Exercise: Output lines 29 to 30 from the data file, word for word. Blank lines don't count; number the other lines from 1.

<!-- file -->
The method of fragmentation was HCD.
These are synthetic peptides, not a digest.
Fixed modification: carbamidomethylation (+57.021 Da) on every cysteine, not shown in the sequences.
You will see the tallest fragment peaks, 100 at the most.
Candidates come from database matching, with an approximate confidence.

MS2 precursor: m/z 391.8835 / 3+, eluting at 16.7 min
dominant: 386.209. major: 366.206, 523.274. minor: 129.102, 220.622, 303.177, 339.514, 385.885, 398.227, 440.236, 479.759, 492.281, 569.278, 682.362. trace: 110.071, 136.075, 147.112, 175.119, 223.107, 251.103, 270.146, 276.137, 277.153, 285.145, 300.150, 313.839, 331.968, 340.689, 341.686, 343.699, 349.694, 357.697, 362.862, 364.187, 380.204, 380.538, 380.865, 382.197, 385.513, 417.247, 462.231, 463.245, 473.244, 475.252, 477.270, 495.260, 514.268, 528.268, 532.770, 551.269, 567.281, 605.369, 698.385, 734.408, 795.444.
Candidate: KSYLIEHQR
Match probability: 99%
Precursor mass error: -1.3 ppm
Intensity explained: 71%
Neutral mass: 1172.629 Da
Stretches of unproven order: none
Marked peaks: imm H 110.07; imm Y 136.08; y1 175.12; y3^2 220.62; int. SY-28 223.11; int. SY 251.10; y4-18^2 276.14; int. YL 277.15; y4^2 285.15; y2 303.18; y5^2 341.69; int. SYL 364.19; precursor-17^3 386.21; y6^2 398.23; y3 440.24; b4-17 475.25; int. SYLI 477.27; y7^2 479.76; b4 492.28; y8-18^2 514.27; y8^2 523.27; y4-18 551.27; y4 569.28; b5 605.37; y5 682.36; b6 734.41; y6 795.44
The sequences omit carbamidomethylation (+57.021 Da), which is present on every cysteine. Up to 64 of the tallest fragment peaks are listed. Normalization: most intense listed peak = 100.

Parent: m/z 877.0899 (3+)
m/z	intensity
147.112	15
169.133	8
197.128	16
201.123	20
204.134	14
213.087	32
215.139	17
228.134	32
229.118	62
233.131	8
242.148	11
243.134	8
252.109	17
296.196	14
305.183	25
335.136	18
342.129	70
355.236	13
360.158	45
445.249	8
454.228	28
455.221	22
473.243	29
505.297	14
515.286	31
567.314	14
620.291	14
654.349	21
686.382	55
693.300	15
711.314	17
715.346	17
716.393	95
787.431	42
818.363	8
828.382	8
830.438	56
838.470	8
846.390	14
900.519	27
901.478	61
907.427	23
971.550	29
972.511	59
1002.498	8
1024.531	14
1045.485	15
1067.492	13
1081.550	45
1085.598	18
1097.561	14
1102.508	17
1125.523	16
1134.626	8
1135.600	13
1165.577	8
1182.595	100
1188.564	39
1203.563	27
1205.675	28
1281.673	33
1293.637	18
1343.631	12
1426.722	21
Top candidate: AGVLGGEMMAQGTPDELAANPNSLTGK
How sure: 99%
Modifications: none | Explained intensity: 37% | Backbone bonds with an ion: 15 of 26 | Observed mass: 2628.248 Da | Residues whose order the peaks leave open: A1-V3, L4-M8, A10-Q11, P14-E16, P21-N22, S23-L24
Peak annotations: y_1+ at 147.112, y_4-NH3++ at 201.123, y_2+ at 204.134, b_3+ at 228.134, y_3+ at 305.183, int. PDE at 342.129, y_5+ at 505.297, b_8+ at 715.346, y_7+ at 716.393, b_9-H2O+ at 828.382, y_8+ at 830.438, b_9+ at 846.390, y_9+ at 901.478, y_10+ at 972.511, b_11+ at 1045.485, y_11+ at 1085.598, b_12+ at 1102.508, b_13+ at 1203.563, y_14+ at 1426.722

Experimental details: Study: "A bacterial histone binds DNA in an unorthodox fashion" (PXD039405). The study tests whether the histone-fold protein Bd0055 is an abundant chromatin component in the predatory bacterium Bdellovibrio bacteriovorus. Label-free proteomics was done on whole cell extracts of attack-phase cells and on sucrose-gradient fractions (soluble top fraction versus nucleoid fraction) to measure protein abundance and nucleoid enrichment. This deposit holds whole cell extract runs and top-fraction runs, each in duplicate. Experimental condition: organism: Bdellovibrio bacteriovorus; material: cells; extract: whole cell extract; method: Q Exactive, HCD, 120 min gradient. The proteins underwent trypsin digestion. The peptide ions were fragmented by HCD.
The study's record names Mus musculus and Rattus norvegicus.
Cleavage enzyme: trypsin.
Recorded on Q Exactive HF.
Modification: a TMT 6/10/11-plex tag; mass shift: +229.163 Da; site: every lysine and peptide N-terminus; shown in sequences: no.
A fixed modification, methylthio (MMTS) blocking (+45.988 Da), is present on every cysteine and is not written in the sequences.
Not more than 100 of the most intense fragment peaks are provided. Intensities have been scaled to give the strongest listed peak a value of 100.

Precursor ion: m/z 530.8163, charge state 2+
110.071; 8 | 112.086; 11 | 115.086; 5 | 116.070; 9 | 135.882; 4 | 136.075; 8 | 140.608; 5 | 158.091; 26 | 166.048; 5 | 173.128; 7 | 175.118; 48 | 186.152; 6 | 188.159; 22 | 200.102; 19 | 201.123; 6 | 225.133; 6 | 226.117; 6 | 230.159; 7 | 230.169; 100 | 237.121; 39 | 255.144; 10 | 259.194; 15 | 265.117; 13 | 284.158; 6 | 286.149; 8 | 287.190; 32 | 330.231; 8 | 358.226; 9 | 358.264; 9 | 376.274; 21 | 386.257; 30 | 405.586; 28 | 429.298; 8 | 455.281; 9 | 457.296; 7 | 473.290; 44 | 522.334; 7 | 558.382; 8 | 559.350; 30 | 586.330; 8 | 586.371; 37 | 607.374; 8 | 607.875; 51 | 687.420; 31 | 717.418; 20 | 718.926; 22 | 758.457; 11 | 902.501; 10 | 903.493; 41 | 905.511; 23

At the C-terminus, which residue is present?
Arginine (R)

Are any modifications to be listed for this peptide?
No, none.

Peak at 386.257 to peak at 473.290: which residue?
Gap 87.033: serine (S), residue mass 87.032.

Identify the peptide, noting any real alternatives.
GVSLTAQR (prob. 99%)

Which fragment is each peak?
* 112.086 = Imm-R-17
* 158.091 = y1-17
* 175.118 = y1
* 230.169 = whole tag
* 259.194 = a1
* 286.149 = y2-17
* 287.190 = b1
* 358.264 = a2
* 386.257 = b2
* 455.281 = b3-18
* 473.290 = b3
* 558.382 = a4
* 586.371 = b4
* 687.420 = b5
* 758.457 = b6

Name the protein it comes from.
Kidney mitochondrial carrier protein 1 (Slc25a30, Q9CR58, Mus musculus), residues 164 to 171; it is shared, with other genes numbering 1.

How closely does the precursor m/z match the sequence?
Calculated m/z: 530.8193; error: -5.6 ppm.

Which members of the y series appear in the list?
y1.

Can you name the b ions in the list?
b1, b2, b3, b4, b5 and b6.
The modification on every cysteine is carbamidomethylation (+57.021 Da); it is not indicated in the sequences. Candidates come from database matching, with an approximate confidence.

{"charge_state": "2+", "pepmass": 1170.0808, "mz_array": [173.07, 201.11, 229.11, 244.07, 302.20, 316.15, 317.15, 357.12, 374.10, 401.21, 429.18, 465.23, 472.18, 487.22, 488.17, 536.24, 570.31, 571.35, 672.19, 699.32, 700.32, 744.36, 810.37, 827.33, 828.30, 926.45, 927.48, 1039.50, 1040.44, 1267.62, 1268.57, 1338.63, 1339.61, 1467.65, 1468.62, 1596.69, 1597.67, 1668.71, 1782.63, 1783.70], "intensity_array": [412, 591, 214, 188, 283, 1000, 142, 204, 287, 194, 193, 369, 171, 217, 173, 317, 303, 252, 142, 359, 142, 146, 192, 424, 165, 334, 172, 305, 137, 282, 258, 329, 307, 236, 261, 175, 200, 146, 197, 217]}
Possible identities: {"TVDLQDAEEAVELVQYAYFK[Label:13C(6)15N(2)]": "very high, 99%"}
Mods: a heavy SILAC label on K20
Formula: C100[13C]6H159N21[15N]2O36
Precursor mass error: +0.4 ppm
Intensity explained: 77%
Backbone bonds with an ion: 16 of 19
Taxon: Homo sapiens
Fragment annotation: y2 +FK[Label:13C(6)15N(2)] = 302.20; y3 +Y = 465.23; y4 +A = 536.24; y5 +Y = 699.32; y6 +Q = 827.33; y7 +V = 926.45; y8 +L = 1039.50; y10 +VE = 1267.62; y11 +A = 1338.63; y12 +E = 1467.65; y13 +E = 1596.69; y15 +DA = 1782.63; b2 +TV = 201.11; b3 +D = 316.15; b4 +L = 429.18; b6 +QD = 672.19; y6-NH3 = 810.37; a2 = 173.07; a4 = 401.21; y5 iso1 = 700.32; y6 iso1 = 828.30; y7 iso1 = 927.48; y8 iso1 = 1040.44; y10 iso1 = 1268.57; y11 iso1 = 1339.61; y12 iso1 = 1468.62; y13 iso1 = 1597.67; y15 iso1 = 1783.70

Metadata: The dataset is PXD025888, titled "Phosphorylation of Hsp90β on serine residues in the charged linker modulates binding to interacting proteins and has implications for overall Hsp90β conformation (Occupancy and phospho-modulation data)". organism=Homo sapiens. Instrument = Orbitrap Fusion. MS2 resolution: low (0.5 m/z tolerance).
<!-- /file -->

243.134	8
252.109	17